37. Murdock, Domesticating Drink.

38. Ibid, 134–158; Kenneth D. Rose, American Women and the Repeal of Prohibition (New York: New York University Press, 1996).

39. Burnham, Bad Habits, 34–49; Room, “A Reverence for Strong Drink”; Room, “The Movies and the Wettening of America: The Media as Amplifiers of Cultural Change,” British Journal of Addiction 83 (1988): 11–18; David E. Kyvig, Repealing National Prohibition (Chicago: University of Chicago Press, 1979), 28–29.

40. Sinclair Andrew, Prohibition: The Era of Excess (New York: Harper & Row, 1962), 211–212, 220–230; Kyvig, Repealing National Prohibition, 30.

41. Murphy Paul L., “Societal Morality and Individual Freedom,” in Law, Alcohol, and Order: Perspectives on National Prohibition, ed. David E. Kyvig (Westport, Conn: Greenwood Press, 1985), 67–80; Rayman L. Solomon, “Regulating the Regulators: Prohibition Enforcement in the Seventh Circuit,” in Law, Alcohol, and Order, 81–96.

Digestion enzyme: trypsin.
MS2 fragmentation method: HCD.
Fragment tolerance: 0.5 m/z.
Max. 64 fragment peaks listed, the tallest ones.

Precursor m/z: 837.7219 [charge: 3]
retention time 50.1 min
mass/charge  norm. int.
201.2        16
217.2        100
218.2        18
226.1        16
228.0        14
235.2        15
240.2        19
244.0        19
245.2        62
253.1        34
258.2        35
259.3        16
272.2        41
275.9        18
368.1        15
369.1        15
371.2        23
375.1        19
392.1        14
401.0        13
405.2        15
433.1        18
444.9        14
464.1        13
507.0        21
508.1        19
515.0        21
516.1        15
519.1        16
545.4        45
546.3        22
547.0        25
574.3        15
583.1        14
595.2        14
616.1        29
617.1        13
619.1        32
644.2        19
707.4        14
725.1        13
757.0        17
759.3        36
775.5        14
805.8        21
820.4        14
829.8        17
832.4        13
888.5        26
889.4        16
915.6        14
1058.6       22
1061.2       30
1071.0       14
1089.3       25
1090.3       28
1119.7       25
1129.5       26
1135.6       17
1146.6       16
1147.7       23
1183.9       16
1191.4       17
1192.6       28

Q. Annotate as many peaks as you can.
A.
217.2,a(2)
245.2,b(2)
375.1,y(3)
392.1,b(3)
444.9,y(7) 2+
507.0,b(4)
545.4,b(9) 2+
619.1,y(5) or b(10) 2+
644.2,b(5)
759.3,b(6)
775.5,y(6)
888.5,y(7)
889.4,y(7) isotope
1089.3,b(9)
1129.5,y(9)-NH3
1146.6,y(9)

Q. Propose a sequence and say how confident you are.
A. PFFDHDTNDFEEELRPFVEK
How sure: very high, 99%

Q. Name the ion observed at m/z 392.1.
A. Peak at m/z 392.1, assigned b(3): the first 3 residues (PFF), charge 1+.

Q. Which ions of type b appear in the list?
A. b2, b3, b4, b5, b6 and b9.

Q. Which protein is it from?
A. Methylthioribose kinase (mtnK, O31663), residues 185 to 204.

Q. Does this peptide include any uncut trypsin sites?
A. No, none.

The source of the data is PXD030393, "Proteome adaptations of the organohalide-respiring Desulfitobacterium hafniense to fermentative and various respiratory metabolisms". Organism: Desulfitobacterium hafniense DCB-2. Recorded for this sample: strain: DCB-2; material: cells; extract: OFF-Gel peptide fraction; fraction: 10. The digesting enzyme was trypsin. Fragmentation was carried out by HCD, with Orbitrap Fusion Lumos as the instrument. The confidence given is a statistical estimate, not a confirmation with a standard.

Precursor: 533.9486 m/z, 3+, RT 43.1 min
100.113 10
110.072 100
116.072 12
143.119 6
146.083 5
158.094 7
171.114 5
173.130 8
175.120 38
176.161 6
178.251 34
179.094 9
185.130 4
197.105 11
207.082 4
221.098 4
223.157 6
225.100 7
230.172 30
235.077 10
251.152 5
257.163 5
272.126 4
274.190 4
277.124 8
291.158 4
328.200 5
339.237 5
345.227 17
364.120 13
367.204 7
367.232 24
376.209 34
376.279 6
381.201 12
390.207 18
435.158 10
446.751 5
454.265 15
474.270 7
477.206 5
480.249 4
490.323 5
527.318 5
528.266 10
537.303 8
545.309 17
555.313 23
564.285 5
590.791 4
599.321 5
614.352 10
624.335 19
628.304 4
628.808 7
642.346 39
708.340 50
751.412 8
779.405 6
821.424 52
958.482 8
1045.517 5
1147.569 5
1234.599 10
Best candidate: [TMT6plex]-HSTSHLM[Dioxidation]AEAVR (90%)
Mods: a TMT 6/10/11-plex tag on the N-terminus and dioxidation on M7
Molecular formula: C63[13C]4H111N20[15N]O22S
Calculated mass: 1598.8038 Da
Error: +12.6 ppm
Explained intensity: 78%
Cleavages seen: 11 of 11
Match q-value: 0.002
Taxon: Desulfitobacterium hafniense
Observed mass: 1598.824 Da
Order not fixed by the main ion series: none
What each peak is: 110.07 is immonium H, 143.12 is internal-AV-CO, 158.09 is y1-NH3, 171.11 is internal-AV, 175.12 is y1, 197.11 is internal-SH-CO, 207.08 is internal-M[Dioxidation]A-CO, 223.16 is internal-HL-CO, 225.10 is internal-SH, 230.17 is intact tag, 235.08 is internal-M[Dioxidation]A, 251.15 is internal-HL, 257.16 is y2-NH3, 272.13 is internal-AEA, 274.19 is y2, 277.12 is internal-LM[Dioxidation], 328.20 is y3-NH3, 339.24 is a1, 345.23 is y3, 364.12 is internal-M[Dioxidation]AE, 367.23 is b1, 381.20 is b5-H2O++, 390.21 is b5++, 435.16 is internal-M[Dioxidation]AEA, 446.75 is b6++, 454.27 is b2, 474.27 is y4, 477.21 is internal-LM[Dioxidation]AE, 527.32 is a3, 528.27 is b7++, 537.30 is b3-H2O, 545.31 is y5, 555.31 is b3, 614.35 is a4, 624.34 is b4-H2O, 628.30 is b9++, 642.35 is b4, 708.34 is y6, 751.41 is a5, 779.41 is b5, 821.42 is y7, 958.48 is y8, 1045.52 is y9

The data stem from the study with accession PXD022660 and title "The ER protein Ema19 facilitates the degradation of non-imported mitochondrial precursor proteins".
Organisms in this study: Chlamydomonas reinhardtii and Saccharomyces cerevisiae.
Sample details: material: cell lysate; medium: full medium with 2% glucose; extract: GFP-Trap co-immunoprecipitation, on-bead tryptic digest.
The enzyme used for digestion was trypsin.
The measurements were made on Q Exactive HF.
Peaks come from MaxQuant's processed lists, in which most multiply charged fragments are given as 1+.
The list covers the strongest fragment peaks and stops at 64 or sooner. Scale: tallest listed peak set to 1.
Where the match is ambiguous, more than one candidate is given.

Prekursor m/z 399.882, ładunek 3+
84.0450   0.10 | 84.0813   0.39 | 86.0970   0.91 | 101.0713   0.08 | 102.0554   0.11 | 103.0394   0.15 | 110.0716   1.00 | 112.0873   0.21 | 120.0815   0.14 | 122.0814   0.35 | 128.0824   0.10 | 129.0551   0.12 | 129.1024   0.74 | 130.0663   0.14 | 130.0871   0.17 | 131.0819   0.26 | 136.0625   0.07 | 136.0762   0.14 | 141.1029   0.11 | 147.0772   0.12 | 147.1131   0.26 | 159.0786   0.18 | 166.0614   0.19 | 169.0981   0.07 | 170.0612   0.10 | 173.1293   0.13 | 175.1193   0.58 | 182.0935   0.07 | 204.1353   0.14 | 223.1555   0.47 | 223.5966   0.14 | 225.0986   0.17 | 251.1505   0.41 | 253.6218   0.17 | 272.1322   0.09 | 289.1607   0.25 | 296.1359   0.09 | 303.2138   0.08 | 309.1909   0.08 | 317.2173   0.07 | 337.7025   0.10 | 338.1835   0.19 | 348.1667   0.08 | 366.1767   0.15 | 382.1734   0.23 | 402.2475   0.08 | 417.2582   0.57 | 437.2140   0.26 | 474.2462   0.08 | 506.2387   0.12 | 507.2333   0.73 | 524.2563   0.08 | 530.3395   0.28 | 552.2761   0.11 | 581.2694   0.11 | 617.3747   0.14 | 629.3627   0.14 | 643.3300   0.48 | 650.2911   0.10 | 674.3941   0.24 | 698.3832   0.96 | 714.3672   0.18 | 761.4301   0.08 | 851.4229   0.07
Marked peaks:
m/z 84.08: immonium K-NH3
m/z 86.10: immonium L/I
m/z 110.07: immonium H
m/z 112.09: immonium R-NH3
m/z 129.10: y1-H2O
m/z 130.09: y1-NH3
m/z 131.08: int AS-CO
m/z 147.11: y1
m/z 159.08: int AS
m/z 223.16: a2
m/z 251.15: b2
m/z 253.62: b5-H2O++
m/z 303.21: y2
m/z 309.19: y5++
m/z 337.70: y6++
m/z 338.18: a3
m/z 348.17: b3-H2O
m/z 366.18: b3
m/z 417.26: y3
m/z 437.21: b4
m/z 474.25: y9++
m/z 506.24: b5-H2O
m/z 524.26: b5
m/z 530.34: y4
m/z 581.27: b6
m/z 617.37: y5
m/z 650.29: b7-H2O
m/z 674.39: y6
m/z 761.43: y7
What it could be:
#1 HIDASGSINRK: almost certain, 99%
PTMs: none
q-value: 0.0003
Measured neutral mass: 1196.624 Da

42. Spinelli Lawrence, Dry Diplomacy: The United States, Great Britain, and Prohibition (Wilmington, Del: Scholarly Resources, 1989).

43. Kyvig, Repealing National Prohibition, 147–168; Alan P. Grimes, Democracy and the Amendments to the Constitution (Lexington, Mass: Lexington Books, 1978), 109–112.

44. Kerr, Organized for Prohibition, 222.

45. Hamm, Shaping the Eighteenth Amendment, 266–269; Pegram, Battling Demon Rum, 156–160.

46. Kyvig, Repealing National Prohibition.

47. Kerr, Organized for Prohibition, 279; Hamm, Shaping the Eighteenth Amendment, 269; Pegram, Battling Demon Rum, 175–176.

48. Boudreaux and Pritchard, “Price of Prohibition,” 5–10.

49. Sinclair, Prohibition, 387–399.

50. Rubin Jay L., “The Wet War: American Liquor Control, 1941–1945,” in Alcohol, Reform and Society: The Liquor Issue in Social Context, ed. Jack S. Blocker Jr (Westport, Conn: Greenwood Press, 1979), 235–258.